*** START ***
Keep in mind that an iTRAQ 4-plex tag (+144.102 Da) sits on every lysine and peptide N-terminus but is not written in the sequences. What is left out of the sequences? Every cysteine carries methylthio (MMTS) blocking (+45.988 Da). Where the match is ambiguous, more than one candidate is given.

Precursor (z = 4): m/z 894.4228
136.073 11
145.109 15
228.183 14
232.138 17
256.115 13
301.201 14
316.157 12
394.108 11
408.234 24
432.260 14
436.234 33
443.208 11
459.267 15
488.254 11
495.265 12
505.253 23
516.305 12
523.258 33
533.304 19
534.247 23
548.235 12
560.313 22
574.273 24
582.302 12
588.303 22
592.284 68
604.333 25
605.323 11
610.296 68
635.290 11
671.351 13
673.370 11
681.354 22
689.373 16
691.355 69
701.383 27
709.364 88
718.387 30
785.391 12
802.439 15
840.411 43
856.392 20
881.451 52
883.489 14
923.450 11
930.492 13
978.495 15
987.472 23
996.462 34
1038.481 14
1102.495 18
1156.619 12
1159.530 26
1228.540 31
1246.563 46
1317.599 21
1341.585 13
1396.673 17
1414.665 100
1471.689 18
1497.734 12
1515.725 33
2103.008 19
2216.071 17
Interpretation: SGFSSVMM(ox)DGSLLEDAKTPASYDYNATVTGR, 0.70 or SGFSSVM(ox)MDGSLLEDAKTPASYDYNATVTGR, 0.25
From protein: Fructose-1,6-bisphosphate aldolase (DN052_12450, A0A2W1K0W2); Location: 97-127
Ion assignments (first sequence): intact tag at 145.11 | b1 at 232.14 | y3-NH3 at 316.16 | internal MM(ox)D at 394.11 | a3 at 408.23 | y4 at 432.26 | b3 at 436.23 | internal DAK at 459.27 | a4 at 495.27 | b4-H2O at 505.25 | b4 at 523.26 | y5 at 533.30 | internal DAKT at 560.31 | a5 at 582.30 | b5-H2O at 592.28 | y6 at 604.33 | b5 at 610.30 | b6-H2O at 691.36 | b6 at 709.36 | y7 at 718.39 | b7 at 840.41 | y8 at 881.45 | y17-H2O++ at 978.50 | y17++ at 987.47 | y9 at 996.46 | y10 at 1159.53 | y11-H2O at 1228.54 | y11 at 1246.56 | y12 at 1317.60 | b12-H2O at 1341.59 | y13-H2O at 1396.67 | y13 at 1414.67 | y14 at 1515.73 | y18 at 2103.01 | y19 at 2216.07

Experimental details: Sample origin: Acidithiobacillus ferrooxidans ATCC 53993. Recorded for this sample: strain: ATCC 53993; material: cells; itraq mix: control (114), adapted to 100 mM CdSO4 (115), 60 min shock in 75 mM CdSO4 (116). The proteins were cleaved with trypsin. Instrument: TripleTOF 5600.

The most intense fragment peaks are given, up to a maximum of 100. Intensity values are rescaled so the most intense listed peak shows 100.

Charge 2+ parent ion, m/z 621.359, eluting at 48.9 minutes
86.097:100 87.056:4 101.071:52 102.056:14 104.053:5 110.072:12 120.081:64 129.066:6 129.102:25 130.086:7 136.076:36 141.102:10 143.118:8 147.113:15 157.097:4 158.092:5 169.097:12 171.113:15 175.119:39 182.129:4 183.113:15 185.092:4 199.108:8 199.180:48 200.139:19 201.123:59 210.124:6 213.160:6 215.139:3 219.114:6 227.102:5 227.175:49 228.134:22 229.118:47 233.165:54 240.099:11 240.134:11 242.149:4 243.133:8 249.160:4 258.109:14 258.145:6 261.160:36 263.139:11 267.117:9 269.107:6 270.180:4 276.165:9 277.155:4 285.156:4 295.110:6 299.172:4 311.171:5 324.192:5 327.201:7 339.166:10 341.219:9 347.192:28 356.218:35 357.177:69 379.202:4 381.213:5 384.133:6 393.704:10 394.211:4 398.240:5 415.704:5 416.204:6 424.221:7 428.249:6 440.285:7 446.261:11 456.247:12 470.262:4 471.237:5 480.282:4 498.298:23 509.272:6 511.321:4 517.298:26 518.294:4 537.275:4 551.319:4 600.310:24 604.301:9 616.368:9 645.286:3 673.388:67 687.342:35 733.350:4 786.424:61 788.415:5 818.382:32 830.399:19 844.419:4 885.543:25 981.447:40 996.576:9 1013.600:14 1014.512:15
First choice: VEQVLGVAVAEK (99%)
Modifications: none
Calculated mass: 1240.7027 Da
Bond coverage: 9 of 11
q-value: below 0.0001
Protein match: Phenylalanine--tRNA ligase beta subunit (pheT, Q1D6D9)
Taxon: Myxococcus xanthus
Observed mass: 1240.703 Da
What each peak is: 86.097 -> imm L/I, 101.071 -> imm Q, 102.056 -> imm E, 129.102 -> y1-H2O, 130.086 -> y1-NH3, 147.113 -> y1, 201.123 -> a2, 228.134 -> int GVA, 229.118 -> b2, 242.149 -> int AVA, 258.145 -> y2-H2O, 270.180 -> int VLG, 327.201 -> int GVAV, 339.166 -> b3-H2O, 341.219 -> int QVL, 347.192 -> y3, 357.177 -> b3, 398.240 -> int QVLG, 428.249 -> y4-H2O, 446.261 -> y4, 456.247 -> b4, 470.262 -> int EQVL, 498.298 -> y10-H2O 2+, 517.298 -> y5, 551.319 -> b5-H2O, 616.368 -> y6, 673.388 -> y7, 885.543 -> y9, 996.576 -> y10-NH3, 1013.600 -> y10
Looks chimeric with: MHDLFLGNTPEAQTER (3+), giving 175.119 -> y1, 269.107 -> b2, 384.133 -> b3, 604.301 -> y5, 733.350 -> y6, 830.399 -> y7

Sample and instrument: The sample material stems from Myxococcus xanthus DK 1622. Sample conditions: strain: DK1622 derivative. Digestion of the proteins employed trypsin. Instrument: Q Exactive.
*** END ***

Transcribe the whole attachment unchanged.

Keep in mind that an iTRAQ 4-plex tag (+144.102 Da) sits on every lysine and peptide N-terminus but is not written in the sequences. What is left out of the sequences? Every cysteine carries methylthio (MMTS) blocking (+45.988 Da). Where the match is ambiguous, more than one candidate is given.

Precursor (z = 4): m/z 894.4228
136.073 11
145.109 15
228.183 14
232.138 17
256.115 13
301.201 14
316.157 12
394.108 11
408.234 24
432.260 14
436.234 33
443.208 11
459.267 15
488.254 11
495.265 12
505.253 23
516.305 12
523.258 33
533.304 19
534.247 23
548.235 12
560.313 22
574.273 24
582.302 12
588.303 22
592.284 68
604.333 25
605.323 11
610.296 68
635.290 11
671.351 13
673.370 11
681.354 22
689.373 16
691.355 69
701.383 27
709.364 88
718.387 30
785.391 12
802.439 15
840.411 43
856.392 20
881.451 52
883.489 14
923.450 11
930.492 13
978.495 15
987.472 23
996.462 34
1038.481 14
1102.495 18
1156.619 12
1159.530 26
1228.540 31
1246.563 46
1317.599 21
1341.585 13
1396.673 17
1414.665 100
1471.689 18
1497.734 12
1515.725 33
2103.008 19
2216.071 17
Interpretation: SGFSSVMM(ox)DGSLLEDAKTPASYDYNATVTGR, 0.70 or SGFSSVM(ox)MDGSLLEDAKTPASYDYNATVTGR, 0.25
From protein: Fructose-1,6-bisphosphate aldolase (DN052_12450, A0A2W1K0W2); Location: 97-127
Ion assignments (first sequence): intact tag at 145.11 | b1 at 232.14 | y3-NH3 at 316.16 | internal MM(ox)D at 394.11 | a3 at 408.23 | y4 at 432.26 | b3 at 436.23 | internal DAK at 459.27 | a4 at 495.27 | b4-H2O at 505.25 | b4 at 523.26 | y5 at 533.30 | internal DAKT at 560.31 | a5 at 582.30 | b5-H2O at 592.28 | y6 at 604.33 | b5 at 610.30 | b6-H2O at 691.36 | b6 at 709.36 | y7 at 718.39 | b7 at 840.41 | y8 at 881.45 | y17-H2O++ at 978.50 | y17++ at 987.47 | y9 at 996.46 | y10 at 1159.53 | y11-H2O at 1228.54 | y11 at 1246.56 | y12 at 1317.60 | b12-H2O at 1341.59 | y13-H2O at 1396.67 | y13 at 1414.67 | y14 at 1515.73 | y18 at 2103.01 | y19 at 2216.07

Experimental details: Sample origin: Acidithiobacillus ferrooxidans ATCC 53993. Recorded for this sample: strain: ATCC 53993; material: cells; itraq mix: control (114), adapted to 100 mM CdSO4 (115), 60 min shock in 75 mM CdSO4 (116). The proteins were cleaved with trypsin. Instrument: TripleTOF 5600.

The most intense fragment peaks are given, up to a maximum of 100. Intensity values are rescaled so the most intense listed peak shows 100.

Charge 2+ parent ion, m/z 621.359, eluting at 48.9 minutes
86.097:100 87.056:4 101.071:52 102.056:14 104.053:5 110.072:12 120.081:64 129.066:6 129.102:25 130.086:7 136.076:36 141.102:10 143.118:8 147.113:15 157.097:4 158.092:5 169.097:12 171.113:15 175.119:39 182.129:4 183.113:15 185.092:4 199.108:8 199.180:48 200.139:19 201.123:59 210.124:6 213.160:6 215.139:3 219.114:6 227.102:5 227.175:49 228.134:22 229.118:47 233.165:54 240.099:11 240.134:11 242.149:4 243.133:8 249.160:4 258.109:14 258.145:6 261.160:36 263.139:11 267.117:9 269.107:6 270.180:4 276.165:9 277.155:4 285.156:4 295.110:6 299.172:4 311.171:5 324.192:5 327.201:7 339.166:10 341.219:9 347.192:28 356.218:35 357.177:69 379.202:4 381.213:5 384.133:6 393.704:10 394.211:4 398.240:5 415.704:5 416.204:6 424.221:7 428.249:6 440.285:7 446.261:11 456.247:12 470.262:4 471.237:5 480.282:4 498.298:23 509.272:6 511.321:4 517.298:26 518.294:4 537.275:4 551.319:4 600.310:24 604.301:9 616.368:9 645.286:3 673.388:67 687.342:35 733.350:4 786.424:61 788.415:5 818.382:32 830.399:19 844.419:4 885.543:25 981.447:40 996.576:9 1013.600:14 1014.512:15
First choice: VEQVLGVAVAEK (99%)
Modifications: none
Calculated mass: 1240.7027 Da
Bond coverage: 9 of 11
q-value: below 0.0001
Protein match: Phenylalanine--tRNA ligase beta subunit (pheT, Q1D6D9)
Taxon: Myxococcus xanthus
Observed mass: 1240.703 Da
What each peak is: 86.097 -> imm L/I, 101.071 -> imm Q, 102.056 -> imm E, 129.102 -> y1-H2O, 130.086 -> y1-NH3, 147.113 -> y1, 201.123 -> a2, 228.134 -> int GVA, 229.118 -> b2, 242.149 -> int AVA, 258.145 -> y2-H2O, 270.180 -> int VLG, 327.201 -> int GVAV, 339.166 -> b3-H2O, 341.219 -> int QVL, 347.192 -> y3, 357.177 -> b3, 398.240 -> int QVLG, 428.249 -> y4-H2O, 446.261 -> y4, 456.247 -> b4, 470.262 -> int EQVL, 498.298 -> y10-H2O 2+, 517.298 -> y5, 551.319 -> b5-H2O, 616.368 -> y6, 673.388 -> y7, 885.543 -> y9, 996.576 -> y10-NH3, 1013.600 -> y10
Looks chimeric with: MHDLFLGNTPEAQTER (3+), giving 175.119 -> y1, 269.107 -> b2, 384.133 -> b3, 604.301 -> y5, 733.350 -> y6, 830.399 -> y7

Sample and instrument: The sample material stems from Myxococcus xanthus DK 1622. Sample conditions: strain: DK1622 derivative. Digestion of the proteins employed trypsin. Instrument: Q Exactive.